Do you have to be an optimist to be a leader?
In a video interview with TheRoot.com, former U.S. Secretary of State Condoleeza Rice offers an interesting take on leadership. The video clip is about five minutes long and worth watching in full, but here are a couple quotes that I liked:
- "The best leaders are people who have that vision that pushes people to think about what's possible but shows them a realistic way to get there."
- "We sometimes decry vision and we talk about people being too idealistic, but if you are not an idealist—if you're not an optimist—then you can't lead."
I had never thought of leadership in these terms before, specifically that a leader has to be an optimist, but after some thought I've decided I agree. I like that perspective on leadership and that concept of an optimist. An optimist has a positive outlook not because she has blind faith in positive outcomes but because she has a realistic vision for how to make those positive outcomes happen.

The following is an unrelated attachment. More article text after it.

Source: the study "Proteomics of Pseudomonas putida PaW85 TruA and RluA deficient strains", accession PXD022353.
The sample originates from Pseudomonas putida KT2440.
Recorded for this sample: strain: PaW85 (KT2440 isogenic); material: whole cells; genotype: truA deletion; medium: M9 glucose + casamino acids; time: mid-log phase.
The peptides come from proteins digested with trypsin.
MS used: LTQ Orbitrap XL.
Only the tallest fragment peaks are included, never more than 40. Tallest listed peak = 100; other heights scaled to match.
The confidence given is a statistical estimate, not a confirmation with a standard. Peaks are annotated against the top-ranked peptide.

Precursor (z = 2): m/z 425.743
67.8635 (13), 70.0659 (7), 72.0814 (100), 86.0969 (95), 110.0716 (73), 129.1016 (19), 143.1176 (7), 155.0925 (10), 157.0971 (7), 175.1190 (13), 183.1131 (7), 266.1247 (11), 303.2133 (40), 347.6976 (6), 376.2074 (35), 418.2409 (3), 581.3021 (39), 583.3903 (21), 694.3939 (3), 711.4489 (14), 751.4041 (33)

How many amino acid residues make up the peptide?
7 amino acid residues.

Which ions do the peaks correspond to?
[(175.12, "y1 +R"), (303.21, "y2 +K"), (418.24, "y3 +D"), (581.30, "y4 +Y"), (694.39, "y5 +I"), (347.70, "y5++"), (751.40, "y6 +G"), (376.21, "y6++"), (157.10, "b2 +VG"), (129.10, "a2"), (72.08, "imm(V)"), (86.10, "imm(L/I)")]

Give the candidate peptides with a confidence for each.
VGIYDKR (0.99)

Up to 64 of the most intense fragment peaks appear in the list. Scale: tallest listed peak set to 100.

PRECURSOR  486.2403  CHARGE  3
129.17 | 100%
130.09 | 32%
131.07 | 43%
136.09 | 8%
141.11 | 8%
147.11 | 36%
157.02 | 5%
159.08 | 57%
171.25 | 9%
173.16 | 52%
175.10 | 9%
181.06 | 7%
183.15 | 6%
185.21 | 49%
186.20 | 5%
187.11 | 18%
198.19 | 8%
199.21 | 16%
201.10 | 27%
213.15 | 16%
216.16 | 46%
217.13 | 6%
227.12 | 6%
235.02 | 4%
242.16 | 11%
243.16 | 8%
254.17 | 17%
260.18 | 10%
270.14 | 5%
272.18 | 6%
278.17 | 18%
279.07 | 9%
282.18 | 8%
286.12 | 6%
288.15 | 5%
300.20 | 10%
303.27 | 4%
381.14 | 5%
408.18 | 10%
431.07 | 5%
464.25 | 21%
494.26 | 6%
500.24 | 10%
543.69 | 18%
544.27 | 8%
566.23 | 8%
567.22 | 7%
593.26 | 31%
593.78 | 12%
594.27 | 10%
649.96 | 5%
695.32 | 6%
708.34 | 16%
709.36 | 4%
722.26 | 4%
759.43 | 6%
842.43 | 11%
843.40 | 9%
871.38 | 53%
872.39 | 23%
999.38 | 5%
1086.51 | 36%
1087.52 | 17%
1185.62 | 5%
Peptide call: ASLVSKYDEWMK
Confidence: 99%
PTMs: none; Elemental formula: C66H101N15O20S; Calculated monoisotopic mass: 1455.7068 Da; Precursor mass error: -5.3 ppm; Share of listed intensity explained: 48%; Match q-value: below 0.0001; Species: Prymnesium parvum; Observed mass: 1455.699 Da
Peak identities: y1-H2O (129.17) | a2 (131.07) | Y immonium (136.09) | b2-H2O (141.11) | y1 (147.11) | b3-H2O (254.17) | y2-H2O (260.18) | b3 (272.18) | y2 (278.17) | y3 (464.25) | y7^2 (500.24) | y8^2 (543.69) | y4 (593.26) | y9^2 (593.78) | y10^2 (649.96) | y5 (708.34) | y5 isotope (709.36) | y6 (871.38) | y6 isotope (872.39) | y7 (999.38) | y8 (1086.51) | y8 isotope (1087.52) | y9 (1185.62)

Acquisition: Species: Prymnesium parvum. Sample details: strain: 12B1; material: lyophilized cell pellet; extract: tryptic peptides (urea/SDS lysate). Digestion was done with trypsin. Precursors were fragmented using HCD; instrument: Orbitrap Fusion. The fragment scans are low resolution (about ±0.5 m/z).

This advice is good for association leaders, who have to inspire and guide such a diverse group of followers: board, staff, committee volunteers, chapter leaders, rank-and-file members, and so on. Being able to inspire each of those groups and show them how they each contribute to fulfilling your association's goals and strategy is no easy task.
The question in the title of this post may be a silly one, because who really wants to follow a pessimist? But I'm curious for your thoughts. Are the best leaders you know consistently optimists, as well?